Grapes, Obesity and Metabolic Condition

Two recent studies have found that eating or supplementing with Grapes may help people struggling with obesity or those at risk of metabolic conditions.

The University of North Carolina carried out the studies and looked into grape polyphenols and their ability to impact weight gain, insulin resistance, markers of inflammation and gut microbiota.

The believed that Grapes may offer a dietary strategy for those struggling with obesity or those at risk of metabolic conditions

The first study found that participants eating butter (33% of energy from fat) combined with grapes for 11 weeks had a lower percentage of overall body fat.

This finding was attributed to increases in some beneficial bacteria, decreases in some less desirable bacterial strains, increases in microbial diversity and improved gut barrier function.

The second study used butter with an even higher fat content (44% of energy from fat), which was supplemented with lard, beef tallow, and shortening to mimic a Western-type diet.

This high-fat diet was then combined with either the polyphenol fraction of grapes or the non-polyphenol portion of grapes, as well as whole grapes.

Results from the second study showed a high-fat diet, combined with grape polyphenols, reduced the markers of inflammation in the liver

Results here showed that the high-fat diet, combined with grape polyphenols, lowered body fat percentage, markers of inflammation in the liver, and improved glucose tolerance and intestinal barrier function over a 16 week period.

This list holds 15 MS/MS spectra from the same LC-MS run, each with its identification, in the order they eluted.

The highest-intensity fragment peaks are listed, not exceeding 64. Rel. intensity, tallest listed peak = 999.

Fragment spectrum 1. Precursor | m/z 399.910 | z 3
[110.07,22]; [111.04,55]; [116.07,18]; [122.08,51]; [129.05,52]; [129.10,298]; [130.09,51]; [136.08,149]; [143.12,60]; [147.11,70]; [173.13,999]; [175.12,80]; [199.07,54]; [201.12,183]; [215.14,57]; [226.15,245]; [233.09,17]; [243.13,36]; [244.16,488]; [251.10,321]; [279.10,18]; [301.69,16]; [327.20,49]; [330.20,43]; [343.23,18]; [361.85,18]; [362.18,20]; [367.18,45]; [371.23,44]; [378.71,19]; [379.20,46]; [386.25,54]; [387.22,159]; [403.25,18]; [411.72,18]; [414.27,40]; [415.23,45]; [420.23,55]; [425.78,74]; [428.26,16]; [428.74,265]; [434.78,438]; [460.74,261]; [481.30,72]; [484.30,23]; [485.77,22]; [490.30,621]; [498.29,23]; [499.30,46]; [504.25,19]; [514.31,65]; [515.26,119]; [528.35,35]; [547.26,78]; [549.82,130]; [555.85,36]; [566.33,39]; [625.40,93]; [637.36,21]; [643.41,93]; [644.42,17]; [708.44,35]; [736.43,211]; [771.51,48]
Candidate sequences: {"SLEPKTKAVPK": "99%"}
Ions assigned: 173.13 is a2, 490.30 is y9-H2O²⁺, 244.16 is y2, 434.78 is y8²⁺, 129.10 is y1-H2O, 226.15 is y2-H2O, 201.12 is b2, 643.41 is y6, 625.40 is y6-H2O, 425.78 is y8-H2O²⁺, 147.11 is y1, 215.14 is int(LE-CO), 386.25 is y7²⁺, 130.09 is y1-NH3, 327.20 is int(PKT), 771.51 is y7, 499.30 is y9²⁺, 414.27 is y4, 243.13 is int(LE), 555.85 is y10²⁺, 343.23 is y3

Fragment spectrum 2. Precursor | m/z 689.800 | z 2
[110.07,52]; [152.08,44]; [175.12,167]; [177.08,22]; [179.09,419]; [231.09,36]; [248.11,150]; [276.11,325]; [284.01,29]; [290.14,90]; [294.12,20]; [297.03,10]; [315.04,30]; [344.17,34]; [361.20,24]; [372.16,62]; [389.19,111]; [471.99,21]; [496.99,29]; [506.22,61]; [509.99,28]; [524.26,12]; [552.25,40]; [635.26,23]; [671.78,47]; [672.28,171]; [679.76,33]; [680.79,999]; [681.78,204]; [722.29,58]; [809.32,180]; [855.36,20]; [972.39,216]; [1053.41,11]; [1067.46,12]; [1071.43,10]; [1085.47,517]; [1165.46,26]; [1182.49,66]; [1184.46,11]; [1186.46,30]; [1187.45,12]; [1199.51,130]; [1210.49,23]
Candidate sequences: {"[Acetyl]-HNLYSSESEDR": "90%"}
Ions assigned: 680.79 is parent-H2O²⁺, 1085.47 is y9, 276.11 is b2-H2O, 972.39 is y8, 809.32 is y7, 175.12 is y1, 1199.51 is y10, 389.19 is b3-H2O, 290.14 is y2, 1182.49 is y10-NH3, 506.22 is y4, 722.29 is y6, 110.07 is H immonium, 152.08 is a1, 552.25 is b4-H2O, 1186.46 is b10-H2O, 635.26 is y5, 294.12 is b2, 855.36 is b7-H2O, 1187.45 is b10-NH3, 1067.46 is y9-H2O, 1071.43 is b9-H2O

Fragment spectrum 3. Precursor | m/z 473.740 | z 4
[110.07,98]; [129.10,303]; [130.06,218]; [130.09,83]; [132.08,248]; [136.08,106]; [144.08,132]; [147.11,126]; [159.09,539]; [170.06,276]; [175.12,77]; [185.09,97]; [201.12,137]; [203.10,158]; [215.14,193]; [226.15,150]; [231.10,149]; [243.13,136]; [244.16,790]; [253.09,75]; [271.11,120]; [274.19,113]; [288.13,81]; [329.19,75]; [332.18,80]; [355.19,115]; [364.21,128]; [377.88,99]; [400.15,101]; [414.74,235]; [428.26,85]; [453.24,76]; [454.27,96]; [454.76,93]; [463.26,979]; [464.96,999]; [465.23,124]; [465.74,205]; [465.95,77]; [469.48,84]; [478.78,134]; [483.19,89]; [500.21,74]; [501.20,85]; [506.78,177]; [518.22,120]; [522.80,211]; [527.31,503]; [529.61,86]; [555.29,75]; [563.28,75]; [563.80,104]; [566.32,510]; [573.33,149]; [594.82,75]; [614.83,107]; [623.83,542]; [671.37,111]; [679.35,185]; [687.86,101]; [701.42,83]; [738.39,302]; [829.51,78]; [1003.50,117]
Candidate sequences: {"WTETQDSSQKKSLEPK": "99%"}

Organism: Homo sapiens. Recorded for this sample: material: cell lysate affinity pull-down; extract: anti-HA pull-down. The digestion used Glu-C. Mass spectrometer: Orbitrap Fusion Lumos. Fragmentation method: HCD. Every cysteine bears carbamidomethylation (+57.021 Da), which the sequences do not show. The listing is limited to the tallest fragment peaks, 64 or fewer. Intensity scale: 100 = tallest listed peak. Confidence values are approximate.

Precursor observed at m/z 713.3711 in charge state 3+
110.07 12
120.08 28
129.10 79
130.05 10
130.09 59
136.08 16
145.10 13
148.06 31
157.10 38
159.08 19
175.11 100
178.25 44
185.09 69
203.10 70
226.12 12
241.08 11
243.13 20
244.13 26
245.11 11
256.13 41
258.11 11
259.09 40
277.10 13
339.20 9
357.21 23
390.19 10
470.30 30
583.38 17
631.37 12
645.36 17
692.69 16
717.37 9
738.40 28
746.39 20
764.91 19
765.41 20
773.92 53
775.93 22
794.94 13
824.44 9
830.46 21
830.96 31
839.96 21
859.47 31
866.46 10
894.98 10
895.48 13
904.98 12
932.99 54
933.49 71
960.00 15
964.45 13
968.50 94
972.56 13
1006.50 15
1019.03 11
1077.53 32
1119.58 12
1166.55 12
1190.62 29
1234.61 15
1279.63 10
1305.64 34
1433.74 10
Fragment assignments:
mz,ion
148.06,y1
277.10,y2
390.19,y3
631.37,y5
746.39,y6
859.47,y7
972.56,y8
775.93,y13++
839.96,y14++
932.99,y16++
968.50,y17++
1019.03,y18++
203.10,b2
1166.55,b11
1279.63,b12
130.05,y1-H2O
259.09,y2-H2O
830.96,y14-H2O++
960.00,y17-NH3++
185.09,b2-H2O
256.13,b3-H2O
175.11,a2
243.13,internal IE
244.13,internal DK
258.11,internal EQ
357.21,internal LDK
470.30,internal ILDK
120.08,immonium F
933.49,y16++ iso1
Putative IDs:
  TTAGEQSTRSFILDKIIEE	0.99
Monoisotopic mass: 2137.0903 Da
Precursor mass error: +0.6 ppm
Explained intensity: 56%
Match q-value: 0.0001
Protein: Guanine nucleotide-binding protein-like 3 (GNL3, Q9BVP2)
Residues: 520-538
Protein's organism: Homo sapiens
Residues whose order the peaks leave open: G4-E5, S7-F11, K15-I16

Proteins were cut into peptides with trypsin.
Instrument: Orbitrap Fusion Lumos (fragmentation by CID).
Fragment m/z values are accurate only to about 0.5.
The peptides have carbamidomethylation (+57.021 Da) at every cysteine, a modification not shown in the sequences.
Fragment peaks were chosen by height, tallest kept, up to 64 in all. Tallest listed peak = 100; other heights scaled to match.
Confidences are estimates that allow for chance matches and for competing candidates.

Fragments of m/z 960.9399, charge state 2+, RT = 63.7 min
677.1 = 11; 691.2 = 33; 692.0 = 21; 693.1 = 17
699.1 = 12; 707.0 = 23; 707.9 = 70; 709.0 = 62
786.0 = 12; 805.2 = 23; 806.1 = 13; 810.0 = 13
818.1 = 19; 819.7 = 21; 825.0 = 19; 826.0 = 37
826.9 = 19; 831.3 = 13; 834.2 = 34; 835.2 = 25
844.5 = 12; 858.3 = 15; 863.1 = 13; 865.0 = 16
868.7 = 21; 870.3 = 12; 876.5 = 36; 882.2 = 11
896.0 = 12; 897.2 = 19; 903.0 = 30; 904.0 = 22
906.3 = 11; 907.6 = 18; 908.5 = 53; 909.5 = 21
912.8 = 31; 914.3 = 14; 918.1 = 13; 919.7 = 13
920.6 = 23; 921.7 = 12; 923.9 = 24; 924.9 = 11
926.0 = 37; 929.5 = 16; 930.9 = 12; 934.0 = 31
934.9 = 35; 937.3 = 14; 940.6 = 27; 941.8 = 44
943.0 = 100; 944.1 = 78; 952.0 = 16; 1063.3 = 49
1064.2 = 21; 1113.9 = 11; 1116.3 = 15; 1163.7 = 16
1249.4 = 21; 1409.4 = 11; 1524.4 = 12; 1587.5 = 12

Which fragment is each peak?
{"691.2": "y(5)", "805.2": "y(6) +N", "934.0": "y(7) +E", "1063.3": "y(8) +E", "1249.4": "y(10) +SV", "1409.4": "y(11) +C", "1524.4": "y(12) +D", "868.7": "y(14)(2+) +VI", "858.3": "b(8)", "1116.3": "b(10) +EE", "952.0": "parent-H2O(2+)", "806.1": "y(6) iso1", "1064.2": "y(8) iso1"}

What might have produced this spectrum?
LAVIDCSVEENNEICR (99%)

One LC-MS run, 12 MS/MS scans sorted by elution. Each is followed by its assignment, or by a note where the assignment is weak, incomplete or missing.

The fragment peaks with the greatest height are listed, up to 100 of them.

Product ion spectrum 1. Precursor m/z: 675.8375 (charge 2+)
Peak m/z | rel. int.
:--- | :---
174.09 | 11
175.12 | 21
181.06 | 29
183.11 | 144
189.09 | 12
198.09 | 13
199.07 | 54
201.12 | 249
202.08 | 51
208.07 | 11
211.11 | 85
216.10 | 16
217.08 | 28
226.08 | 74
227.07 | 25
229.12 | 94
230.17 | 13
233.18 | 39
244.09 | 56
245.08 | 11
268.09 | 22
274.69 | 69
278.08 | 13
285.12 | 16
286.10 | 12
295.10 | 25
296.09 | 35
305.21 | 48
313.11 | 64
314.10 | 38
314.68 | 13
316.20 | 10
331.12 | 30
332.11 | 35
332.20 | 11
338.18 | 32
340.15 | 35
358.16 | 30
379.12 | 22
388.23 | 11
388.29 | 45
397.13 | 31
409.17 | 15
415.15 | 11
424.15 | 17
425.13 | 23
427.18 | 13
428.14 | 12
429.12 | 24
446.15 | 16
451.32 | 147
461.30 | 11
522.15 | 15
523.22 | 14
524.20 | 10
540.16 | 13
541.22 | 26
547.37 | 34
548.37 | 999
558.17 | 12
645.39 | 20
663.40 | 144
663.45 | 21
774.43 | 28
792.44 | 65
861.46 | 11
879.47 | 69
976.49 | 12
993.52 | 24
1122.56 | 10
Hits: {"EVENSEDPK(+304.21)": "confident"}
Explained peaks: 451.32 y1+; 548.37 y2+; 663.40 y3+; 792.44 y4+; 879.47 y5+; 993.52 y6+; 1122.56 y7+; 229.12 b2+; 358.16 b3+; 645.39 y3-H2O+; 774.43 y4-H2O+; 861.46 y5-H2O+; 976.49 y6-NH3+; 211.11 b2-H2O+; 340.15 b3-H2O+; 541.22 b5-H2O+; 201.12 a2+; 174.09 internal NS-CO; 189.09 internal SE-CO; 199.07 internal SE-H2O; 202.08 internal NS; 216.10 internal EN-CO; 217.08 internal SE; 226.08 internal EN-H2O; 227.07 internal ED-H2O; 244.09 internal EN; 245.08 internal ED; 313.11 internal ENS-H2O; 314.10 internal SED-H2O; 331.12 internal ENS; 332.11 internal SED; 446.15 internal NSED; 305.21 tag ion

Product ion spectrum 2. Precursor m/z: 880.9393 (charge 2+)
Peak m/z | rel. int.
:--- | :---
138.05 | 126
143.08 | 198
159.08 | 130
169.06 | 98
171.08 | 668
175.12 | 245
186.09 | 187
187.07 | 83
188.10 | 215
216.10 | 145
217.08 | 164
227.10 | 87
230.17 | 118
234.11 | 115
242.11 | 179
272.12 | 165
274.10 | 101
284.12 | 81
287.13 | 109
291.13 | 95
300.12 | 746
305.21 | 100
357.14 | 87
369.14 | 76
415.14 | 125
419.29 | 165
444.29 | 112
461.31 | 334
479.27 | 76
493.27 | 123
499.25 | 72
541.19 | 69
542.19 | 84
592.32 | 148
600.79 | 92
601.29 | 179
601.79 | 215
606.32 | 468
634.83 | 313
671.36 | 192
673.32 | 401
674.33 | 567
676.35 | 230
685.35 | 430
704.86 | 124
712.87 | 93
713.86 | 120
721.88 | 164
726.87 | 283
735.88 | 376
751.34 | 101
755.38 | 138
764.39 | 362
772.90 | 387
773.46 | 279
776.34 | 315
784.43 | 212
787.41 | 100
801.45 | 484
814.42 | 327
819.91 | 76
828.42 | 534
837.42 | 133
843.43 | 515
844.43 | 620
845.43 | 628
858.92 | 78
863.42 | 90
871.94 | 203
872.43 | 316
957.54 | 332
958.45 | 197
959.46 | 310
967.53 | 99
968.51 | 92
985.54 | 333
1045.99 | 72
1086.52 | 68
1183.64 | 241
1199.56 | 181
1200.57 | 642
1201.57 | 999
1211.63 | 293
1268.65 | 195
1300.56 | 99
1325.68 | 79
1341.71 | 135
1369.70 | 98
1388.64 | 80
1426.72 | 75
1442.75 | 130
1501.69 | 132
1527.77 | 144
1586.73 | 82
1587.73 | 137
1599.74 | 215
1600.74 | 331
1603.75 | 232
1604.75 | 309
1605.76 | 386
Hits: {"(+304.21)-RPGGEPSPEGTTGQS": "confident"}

While the 5% whole grape diet did not improve the metabolic profile in this study, it did increase microbial diversity and decreased abundance of several harmful bacteria in the intestinal tract.

The second study attempted to replicate a diet that is typical of the USA.

Researchers pointed towards the antiobesity and antidiabetic effects of anthocyanins which have been reported to exert these effects in vitro and in some instances in vivo.

One study identified anthocyanins from black soybeans reversed weight gain, reduced the levels of serum TG and cholesterol and increased the levels of high-density lipoproteins

Likewise, beneficial improvements in glucose tolerance were observed with supplementation of anthocyanins from maqui berry in high fat-fed mice

Source: The Journal of Nutritional Biochemistry (Published online ahead of print)

Title: A polyphenol-rich fraction obtained from table grapes decreases adiposity, insulin resistance and markers of inflammation and impacts gut microbiota in high-fat-fed mice.

Authors: Brian Collins et al.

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